[Piglit] [PATCH 0/6] Recursion tests v2 and fix OOM tests

Ian Romanick idr at freedesktop.org
Thu Jul 28 10:58:35 PDT 2011

Hash: SHA1

On 07/28/2011 04:22 AM, Jose Fonseca wrote:
> ----- Original Message -----
>> This patch series does a couple things.  First, it adds the ability
>> to
>> limit the amount of memory that a test can use.  There are several
>> test cases (including ones added in this series) that can exhaust
>> system memory on failing implementations.  Setting the rlimit
>> prevents
>> this unfriendly behavior.  The rlimit can be set either via the
>> command line (-rlimit option) or in the .shader_test file (rlimit in
>> the requirements section).
>> The second thing it does is resubmit my GLSL recursion tests with an
>> rlimit set in all.tests.
>> Finally, it sets an rlimit for the glsl-*-explosion tests and removes
>> them from the blacklist.
> Another place to do this is in the piglit python framework, via subprocess's preexec_fn argument.
> I have code to do that for several OSes in a bunch of scripts I use to automate many GL testsuites with Hudson/Jenkins. I'm working on folding some of these into piglit python framework, but I haven't been able to do this.
> FWIW, below are the relevant bits:

That's really cool, and I think that will be useful for a bunch of other
things.  Chad had made a similar comment to me about running the tests
on embedded / small devices.  There we'll want to limit the memory usage
even more.  I especially like that it limits the memory usage to some
fraction of physical memory rather than being hardcoded to 256MB.  I
should probably add something like that to the code that I have.

The reason I made it an option on the test is so that a person can
reproduce the test run exactly in a debugger.  That's much harder to do
if an important bit of the test environment is controlled by the python

>     # http://www.velocityreviews.com/forums/t587425-python-system-information.html
>     _meminfo_re = re.compile(r'^(?P<key>\S*):\s*(?P<value>\d*)\s*kB' )
>     def meminfo():
>         """-> dict of data from meminfo (str:int).
>         Values are in kilobytes.
>         """
>         result = {}
>         for line in open('/proc/meminfo'):
>             match = _meminfo_re.match(line)
>             if match:
>                 key, value = match.groups(['key', 'value'])
>                 result[key] = int(value) * 1024
>         return result
>     def total_physical_memory():
>         return meminfo()['MemTotal']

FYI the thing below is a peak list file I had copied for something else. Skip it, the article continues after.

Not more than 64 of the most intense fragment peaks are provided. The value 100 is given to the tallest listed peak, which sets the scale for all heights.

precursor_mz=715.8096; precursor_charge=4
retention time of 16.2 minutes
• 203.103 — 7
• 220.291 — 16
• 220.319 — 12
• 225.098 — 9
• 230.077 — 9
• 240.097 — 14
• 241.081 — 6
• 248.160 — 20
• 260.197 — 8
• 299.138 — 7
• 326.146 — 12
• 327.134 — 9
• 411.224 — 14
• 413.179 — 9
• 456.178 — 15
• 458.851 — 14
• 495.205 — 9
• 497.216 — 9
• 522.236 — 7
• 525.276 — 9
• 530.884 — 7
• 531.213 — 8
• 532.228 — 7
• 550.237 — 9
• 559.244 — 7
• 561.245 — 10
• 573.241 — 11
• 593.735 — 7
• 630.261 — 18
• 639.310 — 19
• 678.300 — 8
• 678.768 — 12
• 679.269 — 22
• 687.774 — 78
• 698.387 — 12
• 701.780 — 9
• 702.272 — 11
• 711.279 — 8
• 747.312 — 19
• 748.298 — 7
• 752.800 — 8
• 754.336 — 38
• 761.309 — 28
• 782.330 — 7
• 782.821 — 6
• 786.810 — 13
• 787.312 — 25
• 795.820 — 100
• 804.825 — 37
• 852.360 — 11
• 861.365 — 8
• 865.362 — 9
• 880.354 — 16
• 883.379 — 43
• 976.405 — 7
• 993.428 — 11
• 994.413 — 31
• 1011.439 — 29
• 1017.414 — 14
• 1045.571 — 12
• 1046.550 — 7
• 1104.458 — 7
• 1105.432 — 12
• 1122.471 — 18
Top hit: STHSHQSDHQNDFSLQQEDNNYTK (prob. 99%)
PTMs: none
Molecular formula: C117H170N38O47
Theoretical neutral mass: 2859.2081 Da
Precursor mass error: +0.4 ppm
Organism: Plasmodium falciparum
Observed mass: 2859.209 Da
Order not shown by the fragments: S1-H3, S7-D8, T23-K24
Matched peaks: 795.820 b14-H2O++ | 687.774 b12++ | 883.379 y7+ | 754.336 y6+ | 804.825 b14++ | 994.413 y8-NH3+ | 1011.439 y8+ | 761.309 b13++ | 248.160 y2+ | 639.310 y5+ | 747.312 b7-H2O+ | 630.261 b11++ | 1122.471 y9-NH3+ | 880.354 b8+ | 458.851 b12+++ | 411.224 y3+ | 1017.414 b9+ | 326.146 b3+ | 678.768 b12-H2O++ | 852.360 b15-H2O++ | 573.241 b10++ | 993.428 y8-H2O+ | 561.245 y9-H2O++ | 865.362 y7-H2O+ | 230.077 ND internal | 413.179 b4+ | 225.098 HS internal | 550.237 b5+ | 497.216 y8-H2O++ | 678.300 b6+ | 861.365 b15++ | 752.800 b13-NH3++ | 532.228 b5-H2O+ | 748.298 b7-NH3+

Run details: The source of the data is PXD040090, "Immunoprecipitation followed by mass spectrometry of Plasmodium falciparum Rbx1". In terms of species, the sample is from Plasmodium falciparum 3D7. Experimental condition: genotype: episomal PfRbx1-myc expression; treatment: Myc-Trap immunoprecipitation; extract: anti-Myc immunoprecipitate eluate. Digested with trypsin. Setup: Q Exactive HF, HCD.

>     def preexec_fn():
>         # http://stackoverflow.com/questions/1689505/python-ulimit-and-nice-for-subprocess-call-subprocess-popen
>         import resource
>         # Generate core files so that we can see back traces
>         if sys.platform == 'darwin':
>             lim = resource.RLIM_INFINITY
>         else:
>             lim = 128*1024*1024
>         resource.setrlimit(resource.RLIMIT_CORE, (lim, lim))
>         # Don't let the test program to use more than 3/4 of the physical memory, to prevent excessive swapping, or termination of the test harness programs via OOM
>         maxmem = total_physical_memory()*3/4
>         resource.setrlimit(resource.RLIMIT_AS, (maxmem, maxmem))
>     p = subprocess.Popen(
>         args, 
>         preexec_fn = preexec_fn,
>     )
> I also have code for timeouts etc.

Timeouts are tricky.  We want to be able to have tests that legitimately
take a long time, but we want to detect cases where the test isn't going
to make progress.

You and Ken should talk.  He's been working on some piglit hooks to
determine when a test causes a GPU hang, kernel oops, etc.  Ideally we'd
like to be able to detect these catastrophic cases, kill the test,
reboot, and continue the run with the next test.  Some of Chad's work on
the JSON serialization will also help.

> IMHO, the python harness is a better place for health monitoring / limit enforcing, first because in certain OSes (such as Window) is impossible to do from inside the program reliably; second because it makes it easier to integrate w
> I also think this should be enabled in all tests, not just these ones.

Part of the problem is that the rlimit used (RLIMIT_AS) applies to all
mapped memory.  I had tired to RLIMIT_DATA, but malloc doesn't use sbrk
these days.  It uses mmap of anonymous files.  As a result, if the
driver maps a big chunk of GPU memory, it can easily exceed the set
limit.  I don't want my texture test that uses an 4096x4096 texture to
fail because it exceeds the artificial rlimit.

This is even worse on DRI1-like drivers that map all of GPU (or AGP)
memory just for fun.  Those architectures would either fail every test
or wouldn't be able to prevent tests that OOM from disrupting the rest
to the test run.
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